I don’t think it’s that our bodies get this wrong, I think it’s our society that makes us work against out bodies.


I spent 5 weeks one summer in Ladakh which is on the Indo-China border in the Himalayas.  At that time you could only reach Ladakh for 3 months of the year because the rest of the year it was snowed in.

I lived with a family while we were there and they explained some of the things they did to prepare for their long winters.

By summer they would collect cow pats (see roof in photo above) and put them on the walls to dry and in the winter this would become fuel.  They would grow crops and gather them into their cellars which acted as freezers so they had enough food.  Yak’s are hardy and their milk is very fatty. Yak butter tea is the perfect drink for cold winter days and nights.

Inside a Ladakhi home with all the cooking pots
Inside a Ladakhi home with all the cooking pots

When winter was around them, they would gather around their fire with the family and sing, tell stories and weave.  In the summer when we were there, the kids would be out playing, jumping across the irrigation streams, chasing through the meadows and flying kites.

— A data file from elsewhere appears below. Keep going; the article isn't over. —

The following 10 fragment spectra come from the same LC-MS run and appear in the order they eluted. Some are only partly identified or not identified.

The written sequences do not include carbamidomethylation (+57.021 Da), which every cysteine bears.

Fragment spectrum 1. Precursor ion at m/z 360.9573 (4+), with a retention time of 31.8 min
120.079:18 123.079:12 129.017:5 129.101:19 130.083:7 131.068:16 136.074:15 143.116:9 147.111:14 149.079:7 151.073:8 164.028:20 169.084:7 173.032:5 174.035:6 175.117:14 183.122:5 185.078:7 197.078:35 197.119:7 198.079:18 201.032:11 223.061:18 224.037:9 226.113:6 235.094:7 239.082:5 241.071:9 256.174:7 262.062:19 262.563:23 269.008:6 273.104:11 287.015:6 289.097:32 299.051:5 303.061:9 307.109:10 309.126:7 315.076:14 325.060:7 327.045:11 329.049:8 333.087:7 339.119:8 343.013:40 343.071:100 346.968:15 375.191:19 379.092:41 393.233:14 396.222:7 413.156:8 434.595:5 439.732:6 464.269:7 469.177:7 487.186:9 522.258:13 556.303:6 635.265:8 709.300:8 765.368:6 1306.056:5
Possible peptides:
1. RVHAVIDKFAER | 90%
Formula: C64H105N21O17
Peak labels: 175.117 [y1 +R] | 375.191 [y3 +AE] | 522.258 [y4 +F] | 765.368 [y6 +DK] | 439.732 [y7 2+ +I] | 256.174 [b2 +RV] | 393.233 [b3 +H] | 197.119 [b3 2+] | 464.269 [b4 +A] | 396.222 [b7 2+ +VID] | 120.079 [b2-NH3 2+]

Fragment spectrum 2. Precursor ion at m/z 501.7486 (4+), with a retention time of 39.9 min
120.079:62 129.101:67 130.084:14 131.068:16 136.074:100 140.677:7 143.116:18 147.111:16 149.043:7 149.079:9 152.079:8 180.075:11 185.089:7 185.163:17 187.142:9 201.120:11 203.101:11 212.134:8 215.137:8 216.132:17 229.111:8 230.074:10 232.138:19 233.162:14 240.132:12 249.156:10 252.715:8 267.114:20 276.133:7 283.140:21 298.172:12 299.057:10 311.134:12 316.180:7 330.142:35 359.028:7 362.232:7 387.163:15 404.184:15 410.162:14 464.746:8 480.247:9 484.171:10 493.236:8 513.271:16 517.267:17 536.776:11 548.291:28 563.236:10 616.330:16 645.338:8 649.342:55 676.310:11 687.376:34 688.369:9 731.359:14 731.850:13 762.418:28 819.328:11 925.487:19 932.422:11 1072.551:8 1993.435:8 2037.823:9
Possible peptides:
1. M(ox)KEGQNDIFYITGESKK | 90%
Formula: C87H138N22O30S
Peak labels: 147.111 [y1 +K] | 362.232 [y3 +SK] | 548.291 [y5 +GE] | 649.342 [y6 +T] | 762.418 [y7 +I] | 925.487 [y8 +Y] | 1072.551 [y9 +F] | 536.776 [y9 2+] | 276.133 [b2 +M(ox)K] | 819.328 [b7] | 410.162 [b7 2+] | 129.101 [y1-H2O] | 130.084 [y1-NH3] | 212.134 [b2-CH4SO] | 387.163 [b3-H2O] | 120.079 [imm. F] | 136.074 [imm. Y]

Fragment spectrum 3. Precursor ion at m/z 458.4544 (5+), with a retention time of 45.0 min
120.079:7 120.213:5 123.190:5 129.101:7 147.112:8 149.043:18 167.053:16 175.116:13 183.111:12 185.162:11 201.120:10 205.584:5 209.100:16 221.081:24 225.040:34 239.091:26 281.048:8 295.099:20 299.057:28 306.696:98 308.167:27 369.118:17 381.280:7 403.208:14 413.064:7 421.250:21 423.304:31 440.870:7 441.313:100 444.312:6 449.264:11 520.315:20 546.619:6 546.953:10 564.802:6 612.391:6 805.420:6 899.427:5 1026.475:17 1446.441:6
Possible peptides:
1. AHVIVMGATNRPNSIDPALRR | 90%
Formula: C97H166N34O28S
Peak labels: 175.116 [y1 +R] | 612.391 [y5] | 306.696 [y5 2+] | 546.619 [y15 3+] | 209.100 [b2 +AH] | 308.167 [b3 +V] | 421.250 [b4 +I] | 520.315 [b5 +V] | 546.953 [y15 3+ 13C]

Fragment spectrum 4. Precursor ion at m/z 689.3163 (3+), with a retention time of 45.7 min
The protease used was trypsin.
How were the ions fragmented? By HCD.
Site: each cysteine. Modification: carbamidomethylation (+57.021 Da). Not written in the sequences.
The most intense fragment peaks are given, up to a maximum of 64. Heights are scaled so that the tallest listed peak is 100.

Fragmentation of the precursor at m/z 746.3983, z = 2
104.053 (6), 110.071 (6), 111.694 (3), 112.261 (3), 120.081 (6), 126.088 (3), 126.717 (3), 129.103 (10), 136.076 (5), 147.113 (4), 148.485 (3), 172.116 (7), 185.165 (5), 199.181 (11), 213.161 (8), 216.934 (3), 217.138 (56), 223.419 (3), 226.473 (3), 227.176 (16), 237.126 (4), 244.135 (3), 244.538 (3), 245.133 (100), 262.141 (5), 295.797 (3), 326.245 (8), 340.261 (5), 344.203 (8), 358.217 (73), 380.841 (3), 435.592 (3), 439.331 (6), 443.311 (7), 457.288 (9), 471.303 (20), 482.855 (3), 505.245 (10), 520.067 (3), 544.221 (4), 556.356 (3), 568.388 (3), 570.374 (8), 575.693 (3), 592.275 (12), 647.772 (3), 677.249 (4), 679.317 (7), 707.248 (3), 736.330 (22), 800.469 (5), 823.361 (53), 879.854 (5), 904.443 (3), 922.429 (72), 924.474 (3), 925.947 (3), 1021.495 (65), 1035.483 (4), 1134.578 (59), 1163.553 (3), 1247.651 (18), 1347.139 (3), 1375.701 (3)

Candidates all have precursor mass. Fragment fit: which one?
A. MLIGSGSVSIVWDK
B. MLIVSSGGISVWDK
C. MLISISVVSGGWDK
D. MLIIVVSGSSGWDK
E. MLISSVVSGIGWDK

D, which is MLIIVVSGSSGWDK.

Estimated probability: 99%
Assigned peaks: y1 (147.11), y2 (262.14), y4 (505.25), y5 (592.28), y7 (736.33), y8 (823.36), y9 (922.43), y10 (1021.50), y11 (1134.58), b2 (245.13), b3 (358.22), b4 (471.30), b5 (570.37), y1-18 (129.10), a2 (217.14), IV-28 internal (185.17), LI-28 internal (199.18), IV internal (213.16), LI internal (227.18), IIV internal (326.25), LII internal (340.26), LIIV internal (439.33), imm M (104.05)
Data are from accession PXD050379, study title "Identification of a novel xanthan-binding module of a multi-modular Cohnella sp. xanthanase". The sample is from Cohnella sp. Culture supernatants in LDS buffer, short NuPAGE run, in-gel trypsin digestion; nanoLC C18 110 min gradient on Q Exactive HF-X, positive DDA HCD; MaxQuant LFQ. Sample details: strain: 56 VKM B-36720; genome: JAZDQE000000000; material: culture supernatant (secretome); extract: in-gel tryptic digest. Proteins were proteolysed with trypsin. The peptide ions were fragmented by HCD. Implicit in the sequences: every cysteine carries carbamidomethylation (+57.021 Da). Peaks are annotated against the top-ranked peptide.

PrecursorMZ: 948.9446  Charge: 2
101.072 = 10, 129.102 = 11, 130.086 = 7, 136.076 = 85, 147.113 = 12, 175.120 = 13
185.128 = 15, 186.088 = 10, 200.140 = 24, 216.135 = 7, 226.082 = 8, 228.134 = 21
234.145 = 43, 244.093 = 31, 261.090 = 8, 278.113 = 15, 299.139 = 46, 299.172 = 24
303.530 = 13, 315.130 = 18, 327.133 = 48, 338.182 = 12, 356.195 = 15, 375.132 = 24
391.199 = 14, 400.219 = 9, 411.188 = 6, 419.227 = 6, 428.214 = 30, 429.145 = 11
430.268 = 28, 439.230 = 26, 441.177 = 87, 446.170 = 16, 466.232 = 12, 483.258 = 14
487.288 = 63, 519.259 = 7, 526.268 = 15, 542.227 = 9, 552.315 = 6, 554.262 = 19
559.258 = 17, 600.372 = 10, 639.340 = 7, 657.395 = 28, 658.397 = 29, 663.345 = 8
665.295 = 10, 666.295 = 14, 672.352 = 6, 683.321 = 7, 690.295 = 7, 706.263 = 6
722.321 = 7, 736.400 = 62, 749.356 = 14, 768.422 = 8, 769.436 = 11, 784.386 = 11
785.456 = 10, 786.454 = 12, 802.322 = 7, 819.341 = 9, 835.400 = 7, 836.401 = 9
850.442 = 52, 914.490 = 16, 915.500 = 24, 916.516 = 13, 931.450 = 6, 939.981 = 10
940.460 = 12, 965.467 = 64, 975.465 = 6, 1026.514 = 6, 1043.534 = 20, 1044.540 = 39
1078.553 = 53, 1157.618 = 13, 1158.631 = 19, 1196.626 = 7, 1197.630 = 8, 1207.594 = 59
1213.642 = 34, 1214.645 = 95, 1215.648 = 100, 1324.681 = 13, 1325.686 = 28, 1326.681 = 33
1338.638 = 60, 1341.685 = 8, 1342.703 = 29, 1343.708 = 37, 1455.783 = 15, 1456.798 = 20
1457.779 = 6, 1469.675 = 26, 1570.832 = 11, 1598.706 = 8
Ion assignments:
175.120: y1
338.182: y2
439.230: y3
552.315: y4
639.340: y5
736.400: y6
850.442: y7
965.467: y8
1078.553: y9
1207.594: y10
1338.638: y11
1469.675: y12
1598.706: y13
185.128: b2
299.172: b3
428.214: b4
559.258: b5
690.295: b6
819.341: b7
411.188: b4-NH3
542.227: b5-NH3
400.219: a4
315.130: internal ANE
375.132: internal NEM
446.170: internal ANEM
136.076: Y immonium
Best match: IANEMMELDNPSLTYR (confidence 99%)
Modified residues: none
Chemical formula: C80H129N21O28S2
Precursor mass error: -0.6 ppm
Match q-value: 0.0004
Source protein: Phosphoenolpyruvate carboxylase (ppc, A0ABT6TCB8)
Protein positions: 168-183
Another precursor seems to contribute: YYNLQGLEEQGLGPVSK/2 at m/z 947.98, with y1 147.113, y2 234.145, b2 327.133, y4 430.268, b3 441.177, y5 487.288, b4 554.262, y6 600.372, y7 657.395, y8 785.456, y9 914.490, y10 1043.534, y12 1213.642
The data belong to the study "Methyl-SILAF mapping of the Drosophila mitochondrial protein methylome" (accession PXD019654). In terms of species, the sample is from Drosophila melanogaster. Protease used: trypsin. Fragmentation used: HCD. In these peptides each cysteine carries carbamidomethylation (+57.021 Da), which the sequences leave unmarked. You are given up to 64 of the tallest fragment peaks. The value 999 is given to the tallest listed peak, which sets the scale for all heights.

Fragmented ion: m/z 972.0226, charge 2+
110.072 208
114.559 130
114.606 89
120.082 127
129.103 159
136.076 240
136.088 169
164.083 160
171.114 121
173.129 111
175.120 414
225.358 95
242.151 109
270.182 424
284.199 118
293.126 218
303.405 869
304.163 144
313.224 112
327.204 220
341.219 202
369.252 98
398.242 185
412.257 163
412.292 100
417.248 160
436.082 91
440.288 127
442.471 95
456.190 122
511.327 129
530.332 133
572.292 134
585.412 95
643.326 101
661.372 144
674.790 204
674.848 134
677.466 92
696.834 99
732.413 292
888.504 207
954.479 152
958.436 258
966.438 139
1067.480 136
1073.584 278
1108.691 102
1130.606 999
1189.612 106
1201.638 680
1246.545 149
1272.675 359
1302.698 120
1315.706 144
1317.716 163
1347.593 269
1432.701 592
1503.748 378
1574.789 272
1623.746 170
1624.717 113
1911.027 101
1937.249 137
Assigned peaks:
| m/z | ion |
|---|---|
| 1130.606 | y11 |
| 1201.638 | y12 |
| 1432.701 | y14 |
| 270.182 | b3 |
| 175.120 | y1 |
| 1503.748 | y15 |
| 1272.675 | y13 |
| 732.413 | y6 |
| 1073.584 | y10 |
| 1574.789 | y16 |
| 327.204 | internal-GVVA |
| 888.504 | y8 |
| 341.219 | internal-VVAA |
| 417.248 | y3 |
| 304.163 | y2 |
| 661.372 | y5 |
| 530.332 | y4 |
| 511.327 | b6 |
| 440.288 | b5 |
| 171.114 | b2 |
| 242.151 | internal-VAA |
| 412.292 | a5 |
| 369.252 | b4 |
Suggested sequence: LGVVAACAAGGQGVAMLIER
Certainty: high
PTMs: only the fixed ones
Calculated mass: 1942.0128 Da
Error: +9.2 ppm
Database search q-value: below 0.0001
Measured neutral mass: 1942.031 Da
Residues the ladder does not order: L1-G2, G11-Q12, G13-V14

Washing clothes in an ice cold irrigation stream from the Himalayas
Washing clothes in an ice cold irrigation stream from the Himalayas

If left to my own devices, my body would make that adjustment too.  I eat more chocolate and the very thought of lettuce or salad make me shiver; it’s stews and soups and hot chocolate all the way in the winter.  In the sun all I want is water and fruit.

My habits change too.  I switch from white wine to red, showers to long hot baths.  I want to read and write more in the winter and in the summer I want to walk, swim and be active outside.

  • Do you notice any seasonal changes of habit? Eating? Activity?

I want to sleep more in the winter.  I hate getting up when it’s dark and so do the kids.  I end up wanting to be in bed about 9 in mid-winter whereas in the summer it’s gone 11.  But then that makes sense doesn’t it?  My body get wants to sleep an hour or two after dark which is a great adaptation.  In the summer I’m more full of energy and then in the winter it make sense to go to bed, to avoid the cold and conserve energy.

Instead we get up by the alarm clock and we go to sleep after whatever it is we are watching on the TV.  No wonder more of us eat more in the winter, we’re trying to fuel an engine that wants to rest.